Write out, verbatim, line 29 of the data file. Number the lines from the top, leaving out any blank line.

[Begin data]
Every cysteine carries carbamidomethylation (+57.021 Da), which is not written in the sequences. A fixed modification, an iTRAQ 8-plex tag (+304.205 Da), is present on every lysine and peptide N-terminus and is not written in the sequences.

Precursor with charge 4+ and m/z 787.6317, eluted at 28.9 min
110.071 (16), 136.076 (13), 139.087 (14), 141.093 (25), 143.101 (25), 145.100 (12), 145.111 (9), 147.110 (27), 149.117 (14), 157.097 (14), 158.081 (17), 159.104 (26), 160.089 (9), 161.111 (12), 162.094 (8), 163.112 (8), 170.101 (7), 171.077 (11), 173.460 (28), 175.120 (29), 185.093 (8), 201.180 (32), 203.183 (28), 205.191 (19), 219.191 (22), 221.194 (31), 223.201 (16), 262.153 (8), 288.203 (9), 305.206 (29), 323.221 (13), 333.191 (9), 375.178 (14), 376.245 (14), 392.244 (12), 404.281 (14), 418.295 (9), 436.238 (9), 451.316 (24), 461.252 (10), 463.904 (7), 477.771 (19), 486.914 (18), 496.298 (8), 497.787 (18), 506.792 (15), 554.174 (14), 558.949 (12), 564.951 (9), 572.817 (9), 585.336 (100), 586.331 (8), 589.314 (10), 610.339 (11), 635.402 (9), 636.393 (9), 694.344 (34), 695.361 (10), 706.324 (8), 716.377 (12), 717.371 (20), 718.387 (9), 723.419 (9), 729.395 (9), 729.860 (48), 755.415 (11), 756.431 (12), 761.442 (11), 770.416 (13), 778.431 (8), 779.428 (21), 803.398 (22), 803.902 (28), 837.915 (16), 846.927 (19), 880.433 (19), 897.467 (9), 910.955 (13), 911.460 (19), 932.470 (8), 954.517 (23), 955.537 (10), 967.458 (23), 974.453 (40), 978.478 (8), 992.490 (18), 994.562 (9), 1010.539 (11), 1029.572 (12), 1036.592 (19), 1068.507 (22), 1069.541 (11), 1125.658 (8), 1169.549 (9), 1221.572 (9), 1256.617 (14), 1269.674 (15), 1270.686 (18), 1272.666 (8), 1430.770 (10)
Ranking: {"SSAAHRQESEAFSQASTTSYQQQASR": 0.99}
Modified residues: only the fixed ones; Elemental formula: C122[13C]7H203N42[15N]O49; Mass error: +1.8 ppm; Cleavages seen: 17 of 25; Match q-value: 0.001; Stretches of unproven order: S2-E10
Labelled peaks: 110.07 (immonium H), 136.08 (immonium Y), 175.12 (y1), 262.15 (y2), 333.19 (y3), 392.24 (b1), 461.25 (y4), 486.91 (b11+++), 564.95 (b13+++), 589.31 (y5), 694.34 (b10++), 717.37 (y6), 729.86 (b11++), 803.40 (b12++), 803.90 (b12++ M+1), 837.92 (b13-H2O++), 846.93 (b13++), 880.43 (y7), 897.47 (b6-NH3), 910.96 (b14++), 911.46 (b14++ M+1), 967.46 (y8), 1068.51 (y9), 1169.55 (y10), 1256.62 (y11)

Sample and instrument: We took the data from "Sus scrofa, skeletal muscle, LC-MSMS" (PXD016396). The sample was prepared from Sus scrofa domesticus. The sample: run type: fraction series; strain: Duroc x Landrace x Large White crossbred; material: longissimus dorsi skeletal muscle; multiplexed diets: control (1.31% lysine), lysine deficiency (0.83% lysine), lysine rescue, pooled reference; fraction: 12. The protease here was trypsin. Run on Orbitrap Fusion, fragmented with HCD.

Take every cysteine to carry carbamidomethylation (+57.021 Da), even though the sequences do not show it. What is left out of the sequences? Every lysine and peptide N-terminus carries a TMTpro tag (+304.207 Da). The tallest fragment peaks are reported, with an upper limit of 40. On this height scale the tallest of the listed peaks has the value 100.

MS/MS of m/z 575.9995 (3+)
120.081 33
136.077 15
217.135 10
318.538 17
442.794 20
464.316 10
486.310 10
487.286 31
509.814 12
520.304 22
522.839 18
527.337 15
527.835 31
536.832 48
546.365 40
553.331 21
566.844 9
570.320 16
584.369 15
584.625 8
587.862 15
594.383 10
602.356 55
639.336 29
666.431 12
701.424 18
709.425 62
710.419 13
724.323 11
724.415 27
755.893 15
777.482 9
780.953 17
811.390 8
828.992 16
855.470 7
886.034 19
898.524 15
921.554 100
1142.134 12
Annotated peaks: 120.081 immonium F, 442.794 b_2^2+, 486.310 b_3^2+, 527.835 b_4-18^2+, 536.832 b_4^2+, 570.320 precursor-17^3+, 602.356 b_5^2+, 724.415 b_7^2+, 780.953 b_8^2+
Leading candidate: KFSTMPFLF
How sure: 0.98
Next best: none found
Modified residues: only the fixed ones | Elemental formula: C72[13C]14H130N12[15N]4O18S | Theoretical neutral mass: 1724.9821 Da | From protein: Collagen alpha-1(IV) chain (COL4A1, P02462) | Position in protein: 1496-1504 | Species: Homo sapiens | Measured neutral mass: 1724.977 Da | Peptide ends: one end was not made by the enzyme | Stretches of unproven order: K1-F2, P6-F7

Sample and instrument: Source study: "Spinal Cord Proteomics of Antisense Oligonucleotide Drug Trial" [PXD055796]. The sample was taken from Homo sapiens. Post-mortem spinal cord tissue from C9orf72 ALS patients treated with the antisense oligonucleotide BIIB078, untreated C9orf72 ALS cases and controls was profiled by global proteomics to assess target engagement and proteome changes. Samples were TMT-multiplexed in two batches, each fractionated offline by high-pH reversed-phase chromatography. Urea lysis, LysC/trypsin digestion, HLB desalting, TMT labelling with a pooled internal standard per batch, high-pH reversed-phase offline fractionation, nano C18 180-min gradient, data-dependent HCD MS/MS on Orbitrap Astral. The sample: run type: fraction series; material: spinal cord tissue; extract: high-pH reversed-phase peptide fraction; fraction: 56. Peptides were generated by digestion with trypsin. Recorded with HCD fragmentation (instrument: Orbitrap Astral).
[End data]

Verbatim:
584.625 8